5BC: Five Best Forgotten Early Marvel Story Developments

Not every idea that gets published in a comic book story is a good one. Especially over the long periods of time that most of the mainstay comic book heroes have been in existence, there have been any number of developments that turned out to be a bad instinct, and which were subsequently either overturned or ignored. The early Marvel titles were in no way immune from this phenomenon. So here are Five Best Forgotten Early Marvel Story Developments

DONALD BLAKE’S SUPER -ANDROID. JOURNEY INTO MYSTERY #95 – The early Marvel books were filled with stories written by people other than Stan Lee, and many of these early writers had a difficult time understanding the particular approach that Lee and Jack Kirby and Steve Ditko were using to make their new super-characters unique. As such, many of these early stories read as though they came from other publishers’ houses. Robert Bernstein, who wrote this story (though Stan dubiously claims credit for the plot on the credits page) never quite clicked into the Marvel style, as his handful of stories all feel like DC fare of the period. In this particular issue, pages are devoted to Don Blake’s creation of a Super-Android, an artificial creature whose synthetic skin is able even to withstand a pounding from Thor’s hammer. Blake, a Doctor, had never evidenced any particular robotics skill either before or since. And this Super-Android is incidental to the plot–after three pages of demonstration, it announces that its controls have been messed with and it’s about to blow up dangerously, causing Thor to need to hurl it high into the sky before it detonates. And thereafter, it’s not really referred to ever again. The whole thing is a weird, nonsensical tangent, but one that adds Android Inventor to Donald Blake’s resume from this point forward. Artwork was provided by the late Joe Sinnott.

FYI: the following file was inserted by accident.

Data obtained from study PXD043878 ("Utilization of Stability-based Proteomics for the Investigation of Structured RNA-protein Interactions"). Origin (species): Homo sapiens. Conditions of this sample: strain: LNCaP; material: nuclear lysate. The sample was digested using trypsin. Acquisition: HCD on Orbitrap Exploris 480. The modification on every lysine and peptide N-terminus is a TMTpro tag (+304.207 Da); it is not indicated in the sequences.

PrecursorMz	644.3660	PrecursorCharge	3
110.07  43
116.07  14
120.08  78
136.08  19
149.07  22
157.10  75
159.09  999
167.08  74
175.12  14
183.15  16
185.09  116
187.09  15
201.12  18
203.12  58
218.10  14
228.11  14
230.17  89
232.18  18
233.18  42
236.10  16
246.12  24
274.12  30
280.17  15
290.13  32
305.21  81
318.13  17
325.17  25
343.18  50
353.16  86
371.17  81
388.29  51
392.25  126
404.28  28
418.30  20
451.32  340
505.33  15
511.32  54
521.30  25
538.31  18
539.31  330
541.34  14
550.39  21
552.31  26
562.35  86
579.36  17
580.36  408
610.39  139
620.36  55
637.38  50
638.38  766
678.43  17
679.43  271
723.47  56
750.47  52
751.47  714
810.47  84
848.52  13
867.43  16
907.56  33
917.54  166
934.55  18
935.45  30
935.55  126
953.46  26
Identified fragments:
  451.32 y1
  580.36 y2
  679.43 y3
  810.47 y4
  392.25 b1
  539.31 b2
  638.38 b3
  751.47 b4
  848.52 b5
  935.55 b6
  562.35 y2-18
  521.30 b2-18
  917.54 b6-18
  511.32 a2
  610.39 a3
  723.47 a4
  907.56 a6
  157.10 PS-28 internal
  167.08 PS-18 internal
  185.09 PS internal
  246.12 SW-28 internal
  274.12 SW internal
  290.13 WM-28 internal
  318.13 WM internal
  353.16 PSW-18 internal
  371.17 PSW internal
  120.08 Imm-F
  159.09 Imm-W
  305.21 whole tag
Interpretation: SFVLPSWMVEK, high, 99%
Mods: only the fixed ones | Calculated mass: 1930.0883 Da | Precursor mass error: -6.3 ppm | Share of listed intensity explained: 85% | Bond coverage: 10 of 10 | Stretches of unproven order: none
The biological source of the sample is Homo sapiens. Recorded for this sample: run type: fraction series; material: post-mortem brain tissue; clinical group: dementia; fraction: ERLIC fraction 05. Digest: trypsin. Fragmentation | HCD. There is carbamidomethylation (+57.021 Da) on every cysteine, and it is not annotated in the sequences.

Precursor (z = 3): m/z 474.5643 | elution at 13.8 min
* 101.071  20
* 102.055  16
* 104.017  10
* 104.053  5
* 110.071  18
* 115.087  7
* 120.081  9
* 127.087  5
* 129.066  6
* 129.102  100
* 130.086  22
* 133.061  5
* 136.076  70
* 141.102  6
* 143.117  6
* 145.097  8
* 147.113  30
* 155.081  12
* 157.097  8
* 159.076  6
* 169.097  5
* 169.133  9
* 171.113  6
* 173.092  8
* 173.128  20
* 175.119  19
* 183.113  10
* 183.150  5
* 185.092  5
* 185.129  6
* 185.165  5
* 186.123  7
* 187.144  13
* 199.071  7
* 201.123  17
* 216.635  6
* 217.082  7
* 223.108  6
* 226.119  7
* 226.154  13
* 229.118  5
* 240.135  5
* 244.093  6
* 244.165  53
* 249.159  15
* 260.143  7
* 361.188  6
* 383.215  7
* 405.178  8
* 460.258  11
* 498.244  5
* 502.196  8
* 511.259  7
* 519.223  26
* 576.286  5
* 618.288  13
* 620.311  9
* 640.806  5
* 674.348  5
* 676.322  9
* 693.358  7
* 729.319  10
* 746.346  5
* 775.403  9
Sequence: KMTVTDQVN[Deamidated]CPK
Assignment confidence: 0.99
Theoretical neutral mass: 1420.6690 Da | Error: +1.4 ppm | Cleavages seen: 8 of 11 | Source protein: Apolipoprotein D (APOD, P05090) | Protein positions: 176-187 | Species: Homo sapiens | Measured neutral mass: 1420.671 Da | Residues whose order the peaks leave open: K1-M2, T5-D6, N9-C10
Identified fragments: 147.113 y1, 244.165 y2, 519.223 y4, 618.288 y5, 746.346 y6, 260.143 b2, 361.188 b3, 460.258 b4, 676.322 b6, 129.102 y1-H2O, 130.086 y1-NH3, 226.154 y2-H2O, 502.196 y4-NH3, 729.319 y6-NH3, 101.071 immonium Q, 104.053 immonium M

This example page is from STRANGE TALES #104

THE HUMAN TORCH’S SECRET IDENTITY. STRANGE TALES #101-106 – It wasn’t only the short-timer creators who sometimes got things wrong. Even the founding fathers made some bad calls along the way. Case in point: upon giving the Human Torch is own solo series in STRANGE TALES, somebody–Lee, Kirby, Larry Lieber, possibly Martin Goodman even–felt that as a headliner, the character needed to maintain a secret identity, despite the fact that his identity had been very much public in the pages of FANTASTIC FOUR. So after a caption that tells the audience that the people we’ve already been shown who know that Johnny is the Torch have both left town and been sworn to secrecy, for several stories the Torch proceeds to behave as though nobody knows or can know that he’s really Johnny Storm. This leads to some very weird scenes where the Torch is captured by an enemy such as the Wizard but needs to keep his head aflame even when he’s otherwise powerless. Supposedly, Lee was bombarded by letters from readers who simply weren’t buying this, and the conceit was abandoned in issue #106–in which the people in his hometown of Glenville reveal to Johnny that they’ve always known that he was the Torch, but they went along with his nonsense out of respect for his privacy. This certainly makes the Torch look like a fool, to say nothing of Stan Lee, Jack Kirby and Larry Lieber, the creators involved with making this choice.

PROFESSOR X LOVES MARVEL GIRL. X-MEN #3. – Most of the early Marvel books went through a sort of a shakedown period, where different avenues were tried and tested, and eventually the ideas that really stuck became the norm. Such was the way with the X-Men. When they were first introduced, the personalities of the five primary characters hadn’t quite formed yet. In particular, Stan Lee wrote the Beast in the first two issues almost as though he was the Thing before hitting upon the idea of making him a loquacious bookworm. In that same sort of trial-and-error way, Stan gives Professor X a single creepy thought balloon in the pages of X-MEN #3. It is already a bit of a running gag in X-MEN at this point that everybody on the team has an eye for new recruit Jean Grey, but here, the Professor’s private thoughts tell us that he too would like to get some of that action. As Kurt Busiek often points out when this moment is brought up, the age difference between Jean and the Professor isn’t meant to be as great here as it eventually settled out into being. But regardless, it’s still an off-putting moment. And it was forgotten for decades until Mark Waid made it a pivotal piece of the storyline in the 1990s where Professor X helps to give birth to the psychic menace called Onslaught. Jack Kirby provided the art and most of the plotting here, but that balloon is all Stan’s.